Sao Paulo Guide: Visit the Largest City in Brazil

Here is our travel guide to the largest city in Brazil, Sao Paulo, including best things to do, where to stay, top attractions, and must visit places.

Check out our Sao Paulo guide before traveling to Brazil's megapolis. Find out more about things to do, tips on where to stay, what to expect, what to see, how to get around, plus things you should know before visiting Sao Paulo.

Sao Paulo is Brazil's pulsing and vibrant city to say at least. It is the most populous city in Brazil and South America and one of the largest cities in the world. The importance of Sao Paulo for Brazil's economy is undeniable as it is a financial hub and the center of growth pushing restlessly the rest of the country forward.

For us, visiting such a big city felt a bit intimidating, considering the fact that more people live there than in our home country, the Czech Republic. But although Sao Paulo is enormous and it is sprawling quickly, exploring the city and getting around was actually not hard at all.

Many travelers write off Sao Paulo from their list as it doesn't abound with the obvious beauty.

It is not set in such a beautiful landscape like Rio de Janeiro, and thousands of skyscrapers had already overgrown the old colonial buildings.

We decided to spend two full days in Sao Paulo, and although everything in the city was not all rainbows and unicorns, we found quite a lot of things to do in this South American commercial center.

Sao Paulo is a modern city and a must visit while traveling around Brazil.


You will notice at the very first sight, or you will maybe even feel it as soon as you arrive on the bus terminal or land at the airport that Sao Paulo is not a typical South American city.

The energy is different, more open, freer.

The megapolis is cosmopolitan in the proper sense of the world: there is a lot of international inhabitants who found their temporary or lifelong home here, and who add on their own cultures and habits to an already mixed culture of Sao Paulo.

Also, the positive attitude and openness to the LGBT community make a difference, and you can see a large number of same-sex couples walking freely around, holding hands and simply not hiding their love.

There are lots of parks you can visit in Sao Paulo.


Sao Paulo doesn't have the best reputation when it comes to safety, but when walking around, you will soon find out it is not different from any other big city.

Yes, it has its issues, but if you will be visiting only the city center or the parks and you won't wander to favelas in the suburbs, you should not experience any troubles. Of course, petty crime is a thing here as anywhere else, so watch your belongings closely and do not walk in the neighborhoods after dark. We have written useful post about how to stay safe when traveling in South America, and we recommend you to read it before you go.

Sao Paulo is for sure a city which is rough around edges, but what took us by surprise the most was the number of homeless people on the streets, something we are not used to seeing that often back home. In Sao Paulo, we saw a staggering number of people without a home, people who are sleeping, standing and sitting everywhere they can, and the city, well, smells a bit.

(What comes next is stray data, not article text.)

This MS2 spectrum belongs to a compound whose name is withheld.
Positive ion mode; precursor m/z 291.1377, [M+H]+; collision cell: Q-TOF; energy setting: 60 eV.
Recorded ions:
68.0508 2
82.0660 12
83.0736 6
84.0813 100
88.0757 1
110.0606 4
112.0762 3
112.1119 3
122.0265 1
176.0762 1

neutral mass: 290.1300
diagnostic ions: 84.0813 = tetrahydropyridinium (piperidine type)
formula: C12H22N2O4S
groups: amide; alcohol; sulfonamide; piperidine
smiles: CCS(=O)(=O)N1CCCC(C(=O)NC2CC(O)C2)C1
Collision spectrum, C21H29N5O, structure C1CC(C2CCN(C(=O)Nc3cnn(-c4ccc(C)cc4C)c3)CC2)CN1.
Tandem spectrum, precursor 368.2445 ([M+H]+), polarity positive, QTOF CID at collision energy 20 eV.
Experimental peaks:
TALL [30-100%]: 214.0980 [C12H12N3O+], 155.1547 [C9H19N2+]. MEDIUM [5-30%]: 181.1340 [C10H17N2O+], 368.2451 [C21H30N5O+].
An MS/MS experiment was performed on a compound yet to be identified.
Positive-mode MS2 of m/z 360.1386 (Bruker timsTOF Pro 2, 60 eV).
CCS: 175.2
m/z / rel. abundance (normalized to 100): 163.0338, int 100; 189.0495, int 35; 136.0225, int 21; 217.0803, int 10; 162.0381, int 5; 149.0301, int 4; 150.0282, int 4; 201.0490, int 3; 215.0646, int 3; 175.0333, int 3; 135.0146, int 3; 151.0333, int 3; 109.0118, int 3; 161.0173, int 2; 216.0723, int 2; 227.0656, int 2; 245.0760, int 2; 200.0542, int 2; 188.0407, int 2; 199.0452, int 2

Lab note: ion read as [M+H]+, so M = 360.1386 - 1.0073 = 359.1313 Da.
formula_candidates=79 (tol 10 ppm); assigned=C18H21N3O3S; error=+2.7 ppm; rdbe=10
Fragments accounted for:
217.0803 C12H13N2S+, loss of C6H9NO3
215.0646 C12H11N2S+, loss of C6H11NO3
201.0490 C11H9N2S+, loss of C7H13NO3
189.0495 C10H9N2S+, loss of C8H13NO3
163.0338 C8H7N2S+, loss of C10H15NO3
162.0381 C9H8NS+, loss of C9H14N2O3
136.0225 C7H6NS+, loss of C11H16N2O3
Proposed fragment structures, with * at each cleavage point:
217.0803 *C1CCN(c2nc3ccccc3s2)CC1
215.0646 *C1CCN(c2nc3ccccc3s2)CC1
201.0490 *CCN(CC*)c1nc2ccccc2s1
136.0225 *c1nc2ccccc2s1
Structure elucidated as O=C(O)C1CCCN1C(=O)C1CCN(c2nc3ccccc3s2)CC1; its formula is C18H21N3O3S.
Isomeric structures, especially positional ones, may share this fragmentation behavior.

When walking during the day or on well-lit busy streets you should not suffer any harm, but do not involve in any argument or discussion with them.

Sao Paulo is packed with activities, nightlife, bars, and restaurants.


Caipirinha is a traditional Brazilian alcoholic drink, so where else you should taste it than in Sao Paulo, the country's party capital. The national cocktail is made from cachaca (sugarcane hard liquor), sugar, lime and, of course, ice. In Brazil, you can find several distilleries throughout the country where you can see the full process of making cachaca - one of the most famous regions is the area around colonial town of Paraty.


Ibirapuera Park is one of the few retreats into nature that inhabitants of Sao Paulo can use when seeking for a rest, a place to meet friends or a place where to do some sport or gain knowledge.

We visited the park later in the afternoon on Sunday, and it was full of people doing exercise, sitting on the grass, having a picnic and overall having fun. Although Ibirapuera Park is close to the city and you can see the skyscraper landscape of Sao Paulo from its every corner, yet it feels far away from hustle and bustle of the busy city life.

But the park is not devoted only to fun as it is home to many museums and it is easy to spend here all day - and it is probably what many people of Sao Paulo learned to do because Ibirapuera Park was in 2017 the most visited park of South America.

The park is easily accessible by car, bus or metro.

Ibirapuera Park is one of the best places to visit in Sao Paulo.


Visit of Municipal Market is a must when in Sao Paulo, but our visit to this attraction left us a little bit disappointed. The industrial hall is large, but it has nothing in common with any traditional market at all, as nowadays it is only a theater for tourists (not only for foreigner tourists but for local visitors as well).